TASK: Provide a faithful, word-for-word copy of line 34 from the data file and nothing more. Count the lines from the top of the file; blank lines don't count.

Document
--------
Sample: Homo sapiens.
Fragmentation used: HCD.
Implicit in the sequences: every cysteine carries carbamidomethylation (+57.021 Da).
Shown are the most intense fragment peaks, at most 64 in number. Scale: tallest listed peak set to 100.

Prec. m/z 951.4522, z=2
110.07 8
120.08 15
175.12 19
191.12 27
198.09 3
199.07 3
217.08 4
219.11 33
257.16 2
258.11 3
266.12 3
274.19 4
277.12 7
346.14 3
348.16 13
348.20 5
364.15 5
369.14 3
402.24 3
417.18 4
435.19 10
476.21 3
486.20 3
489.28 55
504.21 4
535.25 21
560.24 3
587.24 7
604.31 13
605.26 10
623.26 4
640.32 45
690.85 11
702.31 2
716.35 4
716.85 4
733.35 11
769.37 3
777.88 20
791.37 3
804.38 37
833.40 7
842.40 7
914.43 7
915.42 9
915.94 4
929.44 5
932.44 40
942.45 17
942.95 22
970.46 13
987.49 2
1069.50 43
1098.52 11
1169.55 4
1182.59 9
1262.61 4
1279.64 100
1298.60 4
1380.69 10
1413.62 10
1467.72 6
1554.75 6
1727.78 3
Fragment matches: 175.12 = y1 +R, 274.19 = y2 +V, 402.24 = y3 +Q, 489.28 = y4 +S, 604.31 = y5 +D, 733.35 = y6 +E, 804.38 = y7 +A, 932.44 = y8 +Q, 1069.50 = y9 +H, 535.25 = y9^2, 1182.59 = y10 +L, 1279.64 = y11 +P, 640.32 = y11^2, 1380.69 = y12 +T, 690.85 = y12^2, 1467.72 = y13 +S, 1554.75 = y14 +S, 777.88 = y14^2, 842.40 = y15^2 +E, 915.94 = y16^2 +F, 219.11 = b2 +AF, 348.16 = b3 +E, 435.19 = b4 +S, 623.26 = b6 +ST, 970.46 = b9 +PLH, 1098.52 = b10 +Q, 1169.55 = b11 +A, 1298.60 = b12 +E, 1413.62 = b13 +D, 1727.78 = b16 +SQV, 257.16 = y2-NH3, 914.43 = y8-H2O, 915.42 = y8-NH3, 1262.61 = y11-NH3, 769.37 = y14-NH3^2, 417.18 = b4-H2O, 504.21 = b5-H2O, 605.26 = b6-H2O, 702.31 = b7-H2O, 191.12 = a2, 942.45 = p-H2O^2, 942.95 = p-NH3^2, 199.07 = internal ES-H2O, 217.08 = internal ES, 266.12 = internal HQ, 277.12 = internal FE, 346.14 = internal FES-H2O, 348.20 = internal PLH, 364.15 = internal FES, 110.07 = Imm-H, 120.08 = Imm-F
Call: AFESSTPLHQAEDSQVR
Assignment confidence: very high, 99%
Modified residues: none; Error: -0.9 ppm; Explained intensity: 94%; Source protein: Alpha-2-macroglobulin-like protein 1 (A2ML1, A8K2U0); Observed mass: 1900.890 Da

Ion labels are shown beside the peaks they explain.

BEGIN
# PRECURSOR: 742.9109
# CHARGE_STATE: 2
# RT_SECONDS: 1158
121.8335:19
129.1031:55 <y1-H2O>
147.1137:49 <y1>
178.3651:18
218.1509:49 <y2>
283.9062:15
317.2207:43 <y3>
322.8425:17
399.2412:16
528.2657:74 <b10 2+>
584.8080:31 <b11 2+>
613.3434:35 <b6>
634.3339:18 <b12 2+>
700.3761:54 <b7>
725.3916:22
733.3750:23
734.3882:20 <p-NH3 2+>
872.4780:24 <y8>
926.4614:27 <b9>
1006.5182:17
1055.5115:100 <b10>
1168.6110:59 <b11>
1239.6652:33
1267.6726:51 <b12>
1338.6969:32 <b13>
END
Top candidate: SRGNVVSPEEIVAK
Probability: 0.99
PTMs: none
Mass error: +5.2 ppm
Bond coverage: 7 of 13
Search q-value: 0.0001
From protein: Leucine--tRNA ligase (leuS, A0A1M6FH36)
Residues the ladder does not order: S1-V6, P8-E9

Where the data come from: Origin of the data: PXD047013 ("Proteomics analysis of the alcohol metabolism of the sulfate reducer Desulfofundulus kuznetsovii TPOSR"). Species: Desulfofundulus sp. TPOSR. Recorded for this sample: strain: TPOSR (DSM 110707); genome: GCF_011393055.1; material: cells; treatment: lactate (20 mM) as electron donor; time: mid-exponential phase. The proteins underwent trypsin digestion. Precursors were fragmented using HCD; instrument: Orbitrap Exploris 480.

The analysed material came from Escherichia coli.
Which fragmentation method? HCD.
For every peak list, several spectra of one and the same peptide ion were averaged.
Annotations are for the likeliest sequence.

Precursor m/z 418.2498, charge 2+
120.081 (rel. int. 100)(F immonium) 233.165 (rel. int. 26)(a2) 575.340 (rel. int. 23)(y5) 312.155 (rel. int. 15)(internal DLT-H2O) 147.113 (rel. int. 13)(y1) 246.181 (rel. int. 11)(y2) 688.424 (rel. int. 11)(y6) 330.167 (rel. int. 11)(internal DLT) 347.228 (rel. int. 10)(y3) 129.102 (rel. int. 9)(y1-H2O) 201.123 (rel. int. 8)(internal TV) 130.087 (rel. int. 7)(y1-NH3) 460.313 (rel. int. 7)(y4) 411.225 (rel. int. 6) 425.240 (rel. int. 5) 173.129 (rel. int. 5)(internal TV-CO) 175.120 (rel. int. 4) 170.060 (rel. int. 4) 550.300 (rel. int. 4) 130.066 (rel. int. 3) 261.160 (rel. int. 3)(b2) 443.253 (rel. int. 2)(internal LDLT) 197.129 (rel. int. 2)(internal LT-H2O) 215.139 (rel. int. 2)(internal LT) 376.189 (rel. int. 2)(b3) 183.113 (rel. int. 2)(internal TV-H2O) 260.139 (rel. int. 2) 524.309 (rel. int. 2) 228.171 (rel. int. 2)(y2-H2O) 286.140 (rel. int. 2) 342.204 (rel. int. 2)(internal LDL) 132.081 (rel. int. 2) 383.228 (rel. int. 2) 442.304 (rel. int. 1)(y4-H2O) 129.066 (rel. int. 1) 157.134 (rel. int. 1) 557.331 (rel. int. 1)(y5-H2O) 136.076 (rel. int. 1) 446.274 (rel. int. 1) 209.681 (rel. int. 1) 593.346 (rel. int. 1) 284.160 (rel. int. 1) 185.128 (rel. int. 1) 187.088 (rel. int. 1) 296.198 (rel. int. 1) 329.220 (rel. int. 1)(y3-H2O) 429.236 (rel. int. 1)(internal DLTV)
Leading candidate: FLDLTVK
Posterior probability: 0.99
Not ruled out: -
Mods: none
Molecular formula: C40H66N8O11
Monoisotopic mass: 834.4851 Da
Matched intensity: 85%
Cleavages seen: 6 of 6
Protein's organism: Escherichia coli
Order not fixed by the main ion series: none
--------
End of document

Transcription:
604.31 13